Air Products is one of the largest helium refiners in the United States and a leading supplier globally. There has been much discussion recently about the tightness in the market and the availability of helium. Nelson's presentation discussed all aspects of the helium business: where helium comes from; its uses and market demand; availability and distribution; supply shortage; and conservation and recycling efforts. Most importantly, Nelson presented the key actions necessary to maintain and increase helium supply for today and tomorrow.
The importance of an available helium supply to society is easily demonstrated by its many uses. The largest end-user market segments for helium are the health industry with magnetic resonance imaging (MRI) and MRI manufacturing, and the semi-conductor industry. Scientific research, and traditional uses such as cutting and welding, balloons and lifting applications, diving gas mixtures and analytical and leak detection, are several other end-uses for the noble gas.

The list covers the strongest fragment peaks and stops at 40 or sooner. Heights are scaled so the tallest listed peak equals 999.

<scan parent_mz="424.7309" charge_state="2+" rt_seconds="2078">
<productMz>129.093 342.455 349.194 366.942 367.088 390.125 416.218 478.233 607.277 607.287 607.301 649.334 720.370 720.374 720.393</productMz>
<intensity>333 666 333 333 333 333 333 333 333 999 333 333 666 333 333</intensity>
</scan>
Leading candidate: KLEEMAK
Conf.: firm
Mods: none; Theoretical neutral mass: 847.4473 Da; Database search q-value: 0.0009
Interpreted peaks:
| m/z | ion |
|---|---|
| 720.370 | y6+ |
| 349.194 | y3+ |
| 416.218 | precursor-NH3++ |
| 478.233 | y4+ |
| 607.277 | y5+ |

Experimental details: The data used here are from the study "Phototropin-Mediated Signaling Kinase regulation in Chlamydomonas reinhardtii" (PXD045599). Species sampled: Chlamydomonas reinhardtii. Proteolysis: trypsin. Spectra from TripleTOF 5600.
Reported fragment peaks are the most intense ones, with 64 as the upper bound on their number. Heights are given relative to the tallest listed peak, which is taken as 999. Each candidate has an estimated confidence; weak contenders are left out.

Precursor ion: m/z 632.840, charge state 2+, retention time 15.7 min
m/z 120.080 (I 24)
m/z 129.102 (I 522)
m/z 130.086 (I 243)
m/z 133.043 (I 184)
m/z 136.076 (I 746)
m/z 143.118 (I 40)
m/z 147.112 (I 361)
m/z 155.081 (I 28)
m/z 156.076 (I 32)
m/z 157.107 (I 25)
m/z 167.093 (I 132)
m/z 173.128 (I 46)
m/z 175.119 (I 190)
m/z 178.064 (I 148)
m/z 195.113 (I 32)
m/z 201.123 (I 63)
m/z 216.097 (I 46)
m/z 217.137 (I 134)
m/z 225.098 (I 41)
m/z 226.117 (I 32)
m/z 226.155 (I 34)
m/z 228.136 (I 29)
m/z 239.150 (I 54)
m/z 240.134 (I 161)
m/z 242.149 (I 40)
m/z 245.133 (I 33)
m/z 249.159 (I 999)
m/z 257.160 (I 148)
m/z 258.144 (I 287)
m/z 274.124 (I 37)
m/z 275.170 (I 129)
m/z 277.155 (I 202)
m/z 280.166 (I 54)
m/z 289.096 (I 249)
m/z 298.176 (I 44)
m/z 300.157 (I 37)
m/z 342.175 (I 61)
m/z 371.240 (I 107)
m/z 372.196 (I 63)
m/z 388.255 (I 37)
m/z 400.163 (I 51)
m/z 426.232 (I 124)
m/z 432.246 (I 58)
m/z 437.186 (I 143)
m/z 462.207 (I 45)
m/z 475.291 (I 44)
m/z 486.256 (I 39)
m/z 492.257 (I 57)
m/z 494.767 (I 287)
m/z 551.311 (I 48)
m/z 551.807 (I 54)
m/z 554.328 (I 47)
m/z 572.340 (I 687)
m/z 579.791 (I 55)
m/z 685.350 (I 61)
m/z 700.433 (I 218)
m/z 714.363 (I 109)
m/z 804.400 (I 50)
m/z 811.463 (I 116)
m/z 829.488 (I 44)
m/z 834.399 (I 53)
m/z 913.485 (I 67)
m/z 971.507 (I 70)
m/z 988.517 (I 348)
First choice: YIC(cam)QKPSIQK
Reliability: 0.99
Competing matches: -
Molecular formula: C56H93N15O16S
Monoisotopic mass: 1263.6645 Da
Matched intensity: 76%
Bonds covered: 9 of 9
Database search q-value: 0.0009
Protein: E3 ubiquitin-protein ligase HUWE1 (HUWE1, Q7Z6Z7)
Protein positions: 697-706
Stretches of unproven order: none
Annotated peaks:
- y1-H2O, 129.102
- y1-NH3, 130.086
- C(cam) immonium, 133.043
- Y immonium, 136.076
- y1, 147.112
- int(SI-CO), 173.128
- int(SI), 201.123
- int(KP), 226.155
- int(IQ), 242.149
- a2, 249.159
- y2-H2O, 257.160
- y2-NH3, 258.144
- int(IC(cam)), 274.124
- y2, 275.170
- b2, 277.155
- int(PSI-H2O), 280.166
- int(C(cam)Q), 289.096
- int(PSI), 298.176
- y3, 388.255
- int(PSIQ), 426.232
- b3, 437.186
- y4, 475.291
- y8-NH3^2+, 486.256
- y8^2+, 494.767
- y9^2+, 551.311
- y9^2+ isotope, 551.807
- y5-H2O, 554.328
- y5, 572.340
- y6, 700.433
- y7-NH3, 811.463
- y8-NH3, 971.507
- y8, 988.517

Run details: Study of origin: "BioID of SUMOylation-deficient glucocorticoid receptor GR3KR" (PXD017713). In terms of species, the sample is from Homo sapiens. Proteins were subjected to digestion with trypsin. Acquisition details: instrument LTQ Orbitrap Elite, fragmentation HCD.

Addressing tightness in the helium market, Nelson said that we are seeing a shortage of helium supply resulting from limits in natural gas and liquefied natural gas (LNG) production as well as some existing production plant disruptions around the globe. There are no naturally-occurring underground reservoirs of pure helium. Helium is a byproduct of natural gas production.